When my children were young I loved taking them fishing. I would bait their hooks and I would take the fish off their hooks. When they got their line tangled in the bushes or in the branch of a tree, I would untangle it for them. They caught most of the fish because I was so busy attending to them that I hardly had time to put my own line in the water. And yet, I enjoyed every minute of it. I experienced more joy in watching them catch fish, than in catching fish myself. I received more joy in watching them eat their catch (which I had cleaned), than in eating it myself. I suppose in fishing with my children, I experienced some vicarious moments.
What gives us joy? When a co-worker gets a promotion are we truly happy for her or are we envious that we didn't get what she received? When a friend finds his dream job, are we truly thrilled for him or are we jealous that our dream employment has never come to fruition? When we find out that our next door neighbors will become grandparents for the first time, do we truly celebrate with them, or are we depressed that we have yet to become grandparents? When the church down the street starts a wonderful new ministry that brings new folks into the kingdom, do we truly rejoice thanking God for his work in their midst, or do we feel a sense of competition because our church has no such ministry?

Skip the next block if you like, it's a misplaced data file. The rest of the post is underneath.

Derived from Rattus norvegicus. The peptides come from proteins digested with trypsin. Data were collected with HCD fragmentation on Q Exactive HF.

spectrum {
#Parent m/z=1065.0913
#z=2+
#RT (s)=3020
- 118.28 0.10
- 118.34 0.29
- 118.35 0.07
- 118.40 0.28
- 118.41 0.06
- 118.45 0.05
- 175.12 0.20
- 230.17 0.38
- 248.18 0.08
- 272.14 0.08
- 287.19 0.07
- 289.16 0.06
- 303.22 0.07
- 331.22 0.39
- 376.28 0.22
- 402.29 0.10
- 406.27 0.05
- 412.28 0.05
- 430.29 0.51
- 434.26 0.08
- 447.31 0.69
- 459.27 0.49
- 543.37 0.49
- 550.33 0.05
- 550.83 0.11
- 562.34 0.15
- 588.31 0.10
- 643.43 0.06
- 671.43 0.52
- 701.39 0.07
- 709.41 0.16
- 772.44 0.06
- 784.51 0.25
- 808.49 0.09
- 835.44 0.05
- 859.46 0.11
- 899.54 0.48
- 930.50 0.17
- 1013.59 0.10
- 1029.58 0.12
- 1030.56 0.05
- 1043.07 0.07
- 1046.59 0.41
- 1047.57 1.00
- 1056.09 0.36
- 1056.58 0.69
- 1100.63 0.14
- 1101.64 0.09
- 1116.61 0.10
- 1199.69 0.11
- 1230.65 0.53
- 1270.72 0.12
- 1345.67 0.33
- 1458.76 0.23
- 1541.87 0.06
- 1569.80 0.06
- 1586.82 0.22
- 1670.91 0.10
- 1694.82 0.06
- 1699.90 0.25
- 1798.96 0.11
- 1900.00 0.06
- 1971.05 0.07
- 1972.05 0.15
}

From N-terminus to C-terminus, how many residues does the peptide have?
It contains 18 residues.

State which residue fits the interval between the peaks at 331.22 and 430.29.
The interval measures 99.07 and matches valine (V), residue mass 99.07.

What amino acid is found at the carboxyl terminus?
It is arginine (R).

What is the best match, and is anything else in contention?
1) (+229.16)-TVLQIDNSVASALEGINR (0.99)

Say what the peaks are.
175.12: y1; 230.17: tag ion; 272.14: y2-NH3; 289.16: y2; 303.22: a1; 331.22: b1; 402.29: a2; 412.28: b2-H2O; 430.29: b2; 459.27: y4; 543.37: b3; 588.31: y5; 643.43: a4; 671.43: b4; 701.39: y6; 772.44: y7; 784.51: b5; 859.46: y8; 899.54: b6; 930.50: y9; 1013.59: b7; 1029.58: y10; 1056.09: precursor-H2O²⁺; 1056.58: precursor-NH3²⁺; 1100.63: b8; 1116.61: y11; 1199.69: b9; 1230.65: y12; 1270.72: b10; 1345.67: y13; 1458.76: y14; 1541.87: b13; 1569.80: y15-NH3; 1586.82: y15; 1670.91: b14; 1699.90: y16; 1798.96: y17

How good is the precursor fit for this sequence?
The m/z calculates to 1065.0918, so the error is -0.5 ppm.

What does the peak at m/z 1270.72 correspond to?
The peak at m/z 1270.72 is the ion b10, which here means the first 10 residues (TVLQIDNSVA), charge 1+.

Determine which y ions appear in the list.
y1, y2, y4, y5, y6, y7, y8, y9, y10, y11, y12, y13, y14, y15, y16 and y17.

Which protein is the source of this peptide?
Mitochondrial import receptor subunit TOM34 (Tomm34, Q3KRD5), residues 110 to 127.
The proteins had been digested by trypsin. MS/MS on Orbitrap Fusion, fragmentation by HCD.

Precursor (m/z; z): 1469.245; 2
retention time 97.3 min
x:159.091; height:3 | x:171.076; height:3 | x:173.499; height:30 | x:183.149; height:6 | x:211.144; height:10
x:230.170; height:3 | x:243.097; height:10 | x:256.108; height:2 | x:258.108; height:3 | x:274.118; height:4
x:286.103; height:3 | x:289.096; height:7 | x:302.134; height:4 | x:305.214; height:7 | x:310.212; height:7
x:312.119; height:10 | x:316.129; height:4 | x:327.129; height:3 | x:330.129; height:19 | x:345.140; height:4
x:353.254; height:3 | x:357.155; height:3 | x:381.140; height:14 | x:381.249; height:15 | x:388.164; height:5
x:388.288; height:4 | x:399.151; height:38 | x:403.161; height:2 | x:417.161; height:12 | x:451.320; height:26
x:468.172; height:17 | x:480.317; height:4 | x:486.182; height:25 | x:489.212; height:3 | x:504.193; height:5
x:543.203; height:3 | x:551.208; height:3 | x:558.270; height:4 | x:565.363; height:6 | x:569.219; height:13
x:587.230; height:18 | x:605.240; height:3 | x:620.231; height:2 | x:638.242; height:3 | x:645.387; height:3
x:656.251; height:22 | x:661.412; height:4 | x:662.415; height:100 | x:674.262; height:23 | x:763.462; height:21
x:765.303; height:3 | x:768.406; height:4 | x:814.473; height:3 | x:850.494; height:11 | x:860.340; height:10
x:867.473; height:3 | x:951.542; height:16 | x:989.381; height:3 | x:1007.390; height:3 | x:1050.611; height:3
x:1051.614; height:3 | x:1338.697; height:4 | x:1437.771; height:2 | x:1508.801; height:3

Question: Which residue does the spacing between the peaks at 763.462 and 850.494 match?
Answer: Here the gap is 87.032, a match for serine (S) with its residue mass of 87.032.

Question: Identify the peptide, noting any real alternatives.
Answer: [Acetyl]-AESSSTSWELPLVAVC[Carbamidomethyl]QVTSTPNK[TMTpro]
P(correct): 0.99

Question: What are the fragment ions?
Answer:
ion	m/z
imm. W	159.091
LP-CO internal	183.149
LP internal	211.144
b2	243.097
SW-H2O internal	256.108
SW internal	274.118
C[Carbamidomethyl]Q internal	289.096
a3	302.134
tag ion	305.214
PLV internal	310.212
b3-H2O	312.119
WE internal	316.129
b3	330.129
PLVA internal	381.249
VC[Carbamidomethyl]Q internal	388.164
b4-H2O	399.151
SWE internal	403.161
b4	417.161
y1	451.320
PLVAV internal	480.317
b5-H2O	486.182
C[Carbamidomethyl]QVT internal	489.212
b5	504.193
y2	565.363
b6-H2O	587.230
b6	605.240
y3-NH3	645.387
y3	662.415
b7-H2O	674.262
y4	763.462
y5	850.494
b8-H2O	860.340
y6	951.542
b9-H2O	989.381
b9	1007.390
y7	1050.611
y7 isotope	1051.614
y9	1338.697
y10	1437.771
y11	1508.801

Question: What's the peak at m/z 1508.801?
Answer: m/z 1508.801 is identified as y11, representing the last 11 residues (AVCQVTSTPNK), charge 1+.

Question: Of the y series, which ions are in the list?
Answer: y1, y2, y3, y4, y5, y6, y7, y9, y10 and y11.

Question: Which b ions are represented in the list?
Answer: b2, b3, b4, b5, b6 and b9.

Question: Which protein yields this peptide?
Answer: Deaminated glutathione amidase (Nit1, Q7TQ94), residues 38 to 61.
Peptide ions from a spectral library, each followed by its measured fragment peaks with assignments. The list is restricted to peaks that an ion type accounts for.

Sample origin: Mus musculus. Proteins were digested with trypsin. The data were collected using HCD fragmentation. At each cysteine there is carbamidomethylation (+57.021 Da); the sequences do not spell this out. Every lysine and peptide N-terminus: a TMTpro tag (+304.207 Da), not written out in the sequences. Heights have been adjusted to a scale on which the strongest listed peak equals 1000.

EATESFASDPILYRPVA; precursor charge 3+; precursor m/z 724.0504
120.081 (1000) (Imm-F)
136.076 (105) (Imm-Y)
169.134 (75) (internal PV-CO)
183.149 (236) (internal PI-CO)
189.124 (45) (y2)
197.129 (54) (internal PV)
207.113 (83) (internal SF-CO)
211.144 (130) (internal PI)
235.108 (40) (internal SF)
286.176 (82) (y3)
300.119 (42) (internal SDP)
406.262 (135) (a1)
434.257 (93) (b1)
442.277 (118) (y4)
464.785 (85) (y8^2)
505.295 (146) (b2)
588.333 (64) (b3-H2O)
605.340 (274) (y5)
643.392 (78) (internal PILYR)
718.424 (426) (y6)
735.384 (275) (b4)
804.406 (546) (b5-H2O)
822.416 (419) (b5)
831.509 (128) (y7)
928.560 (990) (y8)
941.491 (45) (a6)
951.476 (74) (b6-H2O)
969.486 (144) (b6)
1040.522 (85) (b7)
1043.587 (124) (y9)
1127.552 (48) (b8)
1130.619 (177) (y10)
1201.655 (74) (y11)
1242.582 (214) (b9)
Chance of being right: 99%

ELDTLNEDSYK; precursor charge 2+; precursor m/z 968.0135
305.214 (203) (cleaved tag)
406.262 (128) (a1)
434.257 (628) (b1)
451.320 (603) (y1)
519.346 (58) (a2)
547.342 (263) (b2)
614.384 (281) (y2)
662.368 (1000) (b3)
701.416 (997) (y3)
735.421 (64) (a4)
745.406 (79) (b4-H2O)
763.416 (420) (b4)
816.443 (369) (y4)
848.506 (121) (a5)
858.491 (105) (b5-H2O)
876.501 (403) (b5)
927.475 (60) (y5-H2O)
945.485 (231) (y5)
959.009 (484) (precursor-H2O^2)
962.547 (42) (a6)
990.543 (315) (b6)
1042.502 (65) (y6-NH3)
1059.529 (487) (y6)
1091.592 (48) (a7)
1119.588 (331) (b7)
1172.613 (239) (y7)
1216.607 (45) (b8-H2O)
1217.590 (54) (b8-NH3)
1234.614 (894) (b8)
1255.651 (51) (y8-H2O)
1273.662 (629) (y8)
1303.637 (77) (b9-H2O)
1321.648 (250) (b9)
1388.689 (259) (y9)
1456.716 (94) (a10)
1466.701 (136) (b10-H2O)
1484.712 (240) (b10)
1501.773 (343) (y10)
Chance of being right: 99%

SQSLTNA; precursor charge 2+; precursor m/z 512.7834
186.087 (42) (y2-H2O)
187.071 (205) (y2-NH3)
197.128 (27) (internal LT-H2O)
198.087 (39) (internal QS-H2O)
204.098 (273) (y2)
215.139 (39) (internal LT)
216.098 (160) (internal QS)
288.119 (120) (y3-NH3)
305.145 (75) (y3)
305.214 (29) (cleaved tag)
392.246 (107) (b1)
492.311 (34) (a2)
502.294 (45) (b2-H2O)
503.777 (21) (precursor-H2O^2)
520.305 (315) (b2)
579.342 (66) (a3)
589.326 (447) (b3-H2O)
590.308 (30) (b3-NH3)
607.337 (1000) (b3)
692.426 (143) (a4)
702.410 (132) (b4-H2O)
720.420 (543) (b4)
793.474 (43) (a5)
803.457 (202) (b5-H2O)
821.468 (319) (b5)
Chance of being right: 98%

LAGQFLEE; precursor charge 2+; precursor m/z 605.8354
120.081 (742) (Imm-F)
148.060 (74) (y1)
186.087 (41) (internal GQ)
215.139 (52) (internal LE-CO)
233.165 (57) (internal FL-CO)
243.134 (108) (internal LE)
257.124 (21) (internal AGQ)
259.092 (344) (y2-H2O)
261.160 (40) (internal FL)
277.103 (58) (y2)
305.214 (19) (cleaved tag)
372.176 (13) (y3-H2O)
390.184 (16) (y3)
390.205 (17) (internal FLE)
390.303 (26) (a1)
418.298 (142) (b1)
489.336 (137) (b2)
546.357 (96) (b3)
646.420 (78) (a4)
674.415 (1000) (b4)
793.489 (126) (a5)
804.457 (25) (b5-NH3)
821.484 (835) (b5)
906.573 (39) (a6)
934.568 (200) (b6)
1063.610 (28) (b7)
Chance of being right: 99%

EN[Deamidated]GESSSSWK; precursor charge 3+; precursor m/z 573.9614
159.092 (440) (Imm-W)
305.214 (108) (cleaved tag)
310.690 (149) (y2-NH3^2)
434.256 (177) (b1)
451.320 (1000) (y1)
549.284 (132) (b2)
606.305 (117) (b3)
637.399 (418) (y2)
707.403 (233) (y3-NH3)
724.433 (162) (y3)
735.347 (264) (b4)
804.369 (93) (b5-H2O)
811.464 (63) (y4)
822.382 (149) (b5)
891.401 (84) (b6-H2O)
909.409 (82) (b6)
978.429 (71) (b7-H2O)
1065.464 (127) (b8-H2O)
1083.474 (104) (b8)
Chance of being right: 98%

What gives us joy? I dare say that is a good test of our character. Do we truly rejoice in the good fortunes of others or are we jealous, envying what they have that we don't?
Jesus says that there is more joy in heaven over one sinner who repents, than in ninety-nine righteous folk who need no repentance. If that repentant sinner is found among the Baptists, should we Methodists be angry? If that repentant sinner comes to the altar in the Presbyterian Church, should the Pentecostals be unhappy?
What gives you joy? What is your character?